Model # H7RICAT-6PK

Internet #203182101

Store SKU #1000007610

Halo H7 6 in. Aluminum Recessed Lighting Housing for Remodel Ceiling, Insulation Contact, Air-Tite (6-Pack)
0662400654445

Halo

H7 6 in. Aluminum Recessed Lighting Housing for Remodel Ceiling, Insulation Contact, Air-Tite (6-Pack)

  • Aluminum can material for greater heat dissipation
  • Compatible with a wide variety of recessed lighting 6" trims
  • An ideal recessed light can for commercial and residential usage
$8997 /case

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Frequently Bought Together

Product Overview

  • Aluminum can material for greater heat dissipation
  • Compatible with a wide variety of recessed lighting 6" trims
  • An ideal recessed light can for commercial and residential usage
The Halo Air-Tite 6 in. Recessed Housing is designed for remodel applications. It features an Air-Tite design to prevent airflow between the attic and living areas. This remodel housing can be covered with insulation and is compatible with Halo 6 in. trim.
  • Self-resetting thermal protector deactivates fixture if overheating occurs due to improper lamping
  • Aluminum housing for greater heat dissipation
  • Four remodel clips secure housing and accommodate 1/2 in. and 5/8 in. ceiling material
  • Quick connect wiring connectors included in junction box
  • Rigid socket plate adjusts and locks without tools for various lamp sizes
  • Compatible with Halo 6 in. trim
  • Air-Tite gasket prevents air from flowing and meets restricted air flow requirements

Product Overview

  • Aluminum can material for greater heat dissipation
  • Compatible with a wide variety of recessed lighting 6" trims
  • An ideal recessed light can for commercial and residential usage
Model #: H7RICAT-6PK
Sku #: 1000007610
Internet #: 203182101

The Halo Air-Tite 6 in. Recessed Housing is designed for remodel applications. It features an Air-Tite design to prevent airflow between the attic and living areas. This remodel housing can be covered with insulation and is compatible with Halo 6 in. trim.

  • Self-resetting thermal protector deactivates fixture if overheating occurs due to improper lamping
  • Aluminum housing for greater heat dissipation
  • Four remodel clips secure housing and accommodate 1/2 in. and 5/8 in. ceiling material
  • Quick connect wiring connectors included in junction box
  • Rigid socket plate adjusts and locks without tools for various lamp sizes
  • Compatible with Halo 6 in. trim
  • Air-Tite gasket prevents air from flowing and meets restricted air flow requirements

Info & Guides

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Specifications

Dimensions

Aperture width (in.)
6
Housing depth (in.)
7
Product Depth (in.)
8
Product Height (in.)
14
Product Width (in.)
14
Size
6 in.

Details

Airtight
Yes
Insulation contact
Insulation contact
Light Bulb Base Code
Other
Light Bulb Type Included
No Bulbs Included
New Construction or Remodel
Remodel
Number of Housings Included
6
Package Quantity
1
Product Weight (lb.)
11lb
Reflector finish family
Aluminum
Returnable
90-Day

Warranty / Certifications

Certifications and Listings
1-UL Listed,CSA Listed,IC Rated
Manufacturer Warranty
1 year limited

Specifications

Dimensions

Aperture width (in.)
6
Housing depth (in.)
7
Product Depth (in.)
8
Product Height (in.)
14
Product Width (in.)
14
Size
6 in.

Details

Airtight
Yes
Insulation contact
Insulation contact
Light Bulb Base Code
Other
Light Bulb Type Included
No Bulbs Included
New Construction or Remodel
Remodel
Number of Housings Included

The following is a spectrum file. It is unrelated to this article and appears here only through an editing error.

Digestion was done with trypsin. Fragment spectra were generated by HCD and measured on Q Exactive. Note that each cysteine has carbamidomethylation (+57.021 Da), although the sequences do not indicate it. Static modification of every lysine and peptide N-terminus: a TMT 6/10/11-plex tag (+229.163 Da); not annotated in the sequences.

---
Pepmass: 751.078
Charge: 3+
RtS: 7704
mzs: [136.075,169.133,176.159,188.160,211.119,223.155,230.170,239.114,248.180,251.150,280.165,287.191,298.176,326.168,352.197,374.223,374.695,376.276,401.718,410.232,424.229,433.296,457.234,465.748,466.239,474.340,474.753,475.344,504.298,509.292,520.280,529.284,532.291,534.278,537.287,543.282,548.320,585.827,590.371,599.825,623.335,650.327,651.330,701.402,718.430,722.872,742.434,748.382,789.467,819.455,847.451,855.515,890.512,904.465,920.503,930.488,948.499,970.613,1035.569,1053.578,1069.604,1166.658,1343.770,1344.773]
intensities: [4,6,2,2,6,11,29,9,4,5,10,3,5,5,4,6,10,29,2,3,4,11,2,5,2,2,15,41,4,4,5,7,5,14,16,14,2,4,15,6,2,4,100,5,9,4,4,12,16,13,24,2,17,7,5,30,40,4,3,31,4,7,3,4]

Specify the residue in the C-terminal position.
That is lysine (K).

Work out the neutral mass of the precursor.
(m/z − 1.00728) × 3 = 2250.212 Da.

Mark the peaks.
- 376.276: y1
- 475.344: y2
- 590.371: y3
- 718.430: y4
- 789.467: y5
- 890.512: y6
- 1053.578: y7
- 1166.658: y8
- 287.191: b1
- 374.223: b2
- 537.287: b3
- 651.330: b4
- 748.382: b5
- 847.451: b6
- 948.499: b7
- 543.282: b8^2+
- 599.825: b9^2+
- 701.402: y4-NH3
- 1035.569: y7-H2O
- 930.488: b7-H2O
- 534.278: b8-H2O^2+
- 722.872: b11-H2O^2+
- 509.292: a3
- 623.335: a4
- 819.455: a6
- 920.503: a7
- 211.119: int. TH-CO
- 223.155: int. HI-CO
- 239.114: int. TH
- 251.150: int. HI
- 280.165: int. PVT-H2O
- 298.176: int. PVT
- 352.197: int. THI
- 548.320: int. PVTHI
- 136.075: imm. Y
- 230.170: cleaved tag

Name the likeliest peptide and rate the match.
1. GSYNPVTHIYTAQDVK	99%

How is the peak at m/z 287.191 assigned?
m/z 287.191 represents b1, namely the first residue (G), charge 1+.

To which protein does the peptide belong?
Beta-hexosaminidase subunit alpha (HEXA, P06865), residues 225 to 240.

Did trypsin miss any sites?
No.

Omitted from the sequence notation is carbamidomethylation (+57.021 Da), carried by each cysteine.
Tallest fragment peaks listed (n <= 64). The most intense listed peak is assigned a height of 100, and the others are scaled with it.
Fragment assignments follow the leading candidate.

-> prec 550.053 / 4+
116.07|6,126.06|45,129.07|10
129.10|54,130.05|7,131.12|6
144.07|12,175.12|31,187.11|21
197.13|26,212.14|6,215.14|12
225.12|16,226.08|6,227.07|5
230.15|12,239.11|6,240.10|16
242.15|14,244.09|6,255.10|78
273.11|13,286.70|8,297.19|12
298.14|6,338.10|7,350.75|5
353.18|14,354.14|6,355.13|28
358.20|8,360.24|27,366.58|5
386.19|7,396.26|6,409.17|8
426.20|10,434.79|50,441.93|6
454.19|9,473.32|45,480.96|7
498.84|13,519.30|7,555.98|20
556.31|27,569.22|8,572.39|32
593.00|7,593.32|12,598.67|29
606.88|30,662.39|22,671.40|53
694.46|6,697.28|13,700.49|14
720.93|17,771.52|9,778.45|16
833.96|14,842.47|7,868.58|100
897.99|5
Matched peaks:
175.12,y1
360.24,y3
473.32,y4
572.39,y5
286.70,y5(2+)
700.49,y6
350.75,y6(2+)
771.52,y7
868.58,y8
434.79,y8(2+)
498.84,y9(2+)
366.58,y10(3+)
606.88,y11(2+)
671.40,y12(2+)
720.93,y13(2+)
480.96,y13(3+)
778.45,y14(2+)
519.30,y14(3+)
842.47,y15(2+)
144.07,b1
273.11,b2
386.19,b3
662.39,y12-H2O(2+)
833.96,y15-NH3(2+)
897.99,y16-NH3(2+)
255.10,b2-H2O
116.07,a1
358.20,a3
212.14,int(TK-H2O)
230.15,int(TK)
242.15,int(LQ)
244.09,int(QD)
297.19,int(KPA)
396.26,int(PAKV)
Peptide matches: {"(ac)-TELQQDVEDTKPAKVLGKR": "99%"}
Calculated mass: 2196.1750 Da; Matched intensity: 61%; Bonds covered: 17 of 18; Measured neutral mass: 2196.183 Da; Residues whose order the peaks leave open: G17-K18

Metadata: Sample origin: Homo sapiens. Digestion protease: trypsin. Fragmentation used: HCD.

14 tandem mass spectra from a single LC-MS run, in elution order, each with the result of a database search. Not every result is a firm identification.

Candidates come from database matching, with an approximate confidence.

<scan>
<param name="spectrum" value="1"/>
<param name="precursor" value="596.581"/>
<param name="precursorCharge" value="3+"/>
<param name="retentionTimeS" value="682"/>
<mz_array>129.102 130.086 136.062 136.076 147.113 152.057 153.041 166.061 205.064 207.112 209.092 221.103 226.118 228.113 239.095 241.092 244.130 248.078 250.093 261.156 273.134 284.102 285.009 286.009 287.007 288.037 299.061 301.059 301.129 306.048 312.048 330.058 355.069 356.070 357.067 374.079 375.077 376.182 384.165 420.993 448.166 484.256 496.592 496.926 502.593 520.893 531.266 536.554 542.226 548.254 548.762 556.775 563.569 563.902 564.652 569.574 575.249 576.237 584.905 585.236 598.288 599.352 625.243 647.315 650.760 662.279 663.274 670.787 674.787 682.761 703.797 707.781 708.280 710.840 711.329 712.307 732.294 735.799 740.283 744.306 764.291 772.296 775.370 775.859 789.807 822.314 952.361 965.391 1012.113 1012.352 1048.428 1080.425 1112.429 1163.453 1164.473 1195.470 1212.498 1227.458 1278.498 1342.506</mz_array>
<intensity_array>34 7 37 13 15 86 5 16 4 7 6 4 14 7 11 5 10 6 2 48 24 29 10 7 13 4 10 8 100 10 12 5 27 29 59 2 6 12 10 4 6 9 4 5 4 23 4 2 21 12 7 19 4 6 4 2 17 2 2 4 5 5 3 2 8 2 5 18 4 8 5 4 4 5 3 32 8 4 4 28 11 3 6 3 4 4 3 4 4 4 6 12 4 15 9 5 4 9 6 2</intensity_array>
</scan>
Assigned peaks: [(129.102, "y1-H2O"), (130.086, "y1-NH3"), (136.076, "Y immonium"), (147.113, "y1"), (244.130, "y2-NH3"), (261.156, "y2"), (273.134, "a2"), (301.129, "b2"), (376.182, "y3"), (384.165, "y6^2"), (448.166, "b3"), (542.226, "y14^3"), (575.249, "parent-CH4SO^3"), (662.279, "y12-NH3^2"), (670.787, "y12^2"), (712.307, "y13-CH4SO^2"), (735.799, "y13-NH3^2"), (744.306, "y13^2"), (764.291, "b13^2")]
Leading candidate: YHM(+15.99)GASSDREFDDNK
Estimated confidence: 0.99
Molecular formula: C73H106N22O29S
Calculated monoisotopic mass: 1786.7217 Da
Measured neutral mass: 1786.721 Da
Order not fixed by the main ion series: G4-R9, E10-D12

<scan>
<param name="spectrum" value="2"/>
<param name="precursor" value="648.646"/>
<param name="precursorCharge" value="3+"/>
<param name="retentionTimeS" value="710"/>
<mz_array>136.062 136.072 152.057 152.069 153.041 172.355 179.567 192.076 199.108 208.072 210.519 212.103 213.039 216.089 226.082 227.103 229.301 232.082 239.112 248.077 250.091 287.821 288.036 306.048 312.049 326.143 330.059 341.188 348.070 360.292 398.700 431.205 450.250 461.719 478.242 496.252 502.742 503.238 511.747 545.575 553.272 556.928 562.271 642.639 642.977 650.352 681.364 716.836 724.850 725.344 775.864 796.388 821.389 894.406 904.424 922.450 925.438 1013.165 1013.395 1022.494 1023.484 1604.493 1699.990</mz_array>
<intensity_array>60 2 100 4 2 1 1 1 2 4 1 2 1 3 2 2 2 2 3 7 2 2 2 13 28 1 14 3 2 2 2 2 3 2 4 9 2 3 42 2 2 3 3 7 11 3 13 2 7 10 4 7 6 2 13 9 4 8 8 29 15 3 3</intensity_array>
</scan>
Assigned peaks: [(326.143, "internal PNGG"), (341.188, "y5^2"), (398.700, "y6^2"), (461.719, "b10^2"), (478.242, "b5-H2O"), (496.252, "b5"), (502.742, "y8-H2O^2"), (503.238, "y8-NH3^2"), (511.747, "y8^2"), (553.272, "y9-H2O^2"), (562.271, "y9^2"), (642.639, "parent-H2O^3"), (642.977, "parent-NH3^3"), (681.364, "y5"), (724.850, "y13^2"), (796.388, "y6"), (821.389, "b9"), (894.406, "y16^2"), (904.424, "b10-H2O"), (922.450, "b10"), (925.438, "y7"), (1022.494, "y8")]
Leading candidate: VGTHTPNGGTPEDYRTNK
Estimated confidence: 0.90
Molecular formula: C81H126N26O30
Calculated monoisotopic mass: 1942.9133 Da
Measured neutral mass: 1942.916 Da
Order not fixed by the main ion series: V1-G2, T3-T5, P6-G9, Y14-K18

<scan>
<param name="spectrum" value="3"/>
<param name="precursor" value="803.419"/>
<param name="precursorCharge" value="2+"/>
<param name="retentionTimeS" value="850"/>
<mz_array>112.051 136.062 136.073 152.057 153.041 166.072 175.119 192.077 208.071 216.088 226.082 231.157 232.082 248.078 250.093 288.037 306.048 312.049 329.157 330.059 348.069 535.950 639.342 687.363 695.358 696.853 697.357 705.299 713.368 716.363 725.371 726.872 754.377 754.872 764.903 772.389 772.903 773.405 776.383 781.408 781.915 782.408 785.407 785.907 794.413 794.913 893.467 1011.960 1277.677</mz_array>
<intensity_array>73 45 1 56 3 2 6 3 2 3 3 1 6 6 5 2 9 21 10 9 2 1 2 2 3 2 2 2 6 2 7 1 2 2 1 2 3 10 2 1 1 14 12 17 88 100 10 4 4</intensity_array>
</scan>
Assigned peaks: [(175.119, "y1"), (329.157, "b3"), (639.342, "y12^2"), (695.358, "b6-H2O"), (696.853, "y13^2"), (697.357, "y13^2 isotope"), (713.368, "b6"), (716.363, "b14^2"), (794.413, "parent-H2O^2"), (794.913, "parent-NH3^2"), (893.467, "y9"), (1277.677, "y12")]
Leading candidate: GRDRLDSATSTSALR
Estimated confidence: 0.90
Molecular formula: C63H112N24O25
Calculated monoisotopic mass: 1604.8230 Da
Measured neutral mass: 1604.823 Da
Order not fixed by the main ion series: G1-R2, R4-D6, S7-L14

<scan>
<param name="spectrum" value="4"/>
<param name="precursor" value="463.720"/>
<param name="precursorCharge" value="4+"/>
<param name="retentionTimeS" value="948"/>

6
Package Quantity
1
Product Weight (lb.)
11lb
Reflector finish family
Aluminum
Returnable
90-Day

Warranty / Certifications

Certifications and Listings
1-UL Listed,CSA Listed,IC Rated
Manufacturer Warranty
1 year limited

Questions & Answers

Whats the formulation to determine how many can lights needed for my family room?

Whats the formulation to determine how many can lights needed for my family room?
Asked by: pete
Try this: http://recessedlighting.com/recessed-lighting-calculator/
Answered by: anonymous
Date published: 2017-03-30

Can you use LED bulbs in this set up?

Asked by: Drjay55
Dear valued consumer, you can use LED lights bulbs with this housing. Just ensure that the light bulb is rated for use in an enclosed housing. We highly recommend using a Halo led retrofit, as these fixtures are designed specifically for use with our recessed housings.
Answered by: BrandAnswers
Date published: 2017-10-05

The top of the can touches the upstairs sub flooring. Is this acceptable?

Asked by: John
Dear valued consumer, you do not want the can touching the sub floor. You may need to install a shallow housing. Please refer to the following model for our shallow housing remodel can: H27RICAT
Answered by: BrandAnswers
Date published: 2017-02-26

is this fixture ok for the ceiling above the shower where condensation can occur

we are changing our tub shower to a walk in shower with glass panels. is this light fixture rated or ok to be installed in the ceiling area located above the shower. this is the 6 inch Halo recessed fixture that has air tight feature but the bulb CFL is open to shower area
Asked by: Pete
Dear valued consumer, yes it is. You would just need to ensure that the trim you choose is wet location rated.
Answered by: BrandAnswers
Date published: 2017-02-26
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Customer Reviews

H7 6 in. Aluminum Recessed Lighting Housing for Remodel Ceiling, Insulation Contact, Air-Tite (6-Pack) is rated 3.4 out of 5 by 71.
Rated 3 out of 5 by from Easier than redoing drywall I've installed the "remodel" and the "new construction" type both in existing ceiling when I had access through the attic. In either case these were easier and it's not necessary as long as you have good drywall to attach to. Certainly if you are between floors this is the only option without redoing drywall The clips are more difficult on thicker drywall or with heavy texture, since they probably are designed for 1/2" only. Good because it feels really secure, bad because additional persuasion was needed to get them to set. The only other negative was that when installing with insulation above the arm that holds the junction box was very flimsy and either bent or snapped in some cases due to the wires/insulation etc that was pushing back during install.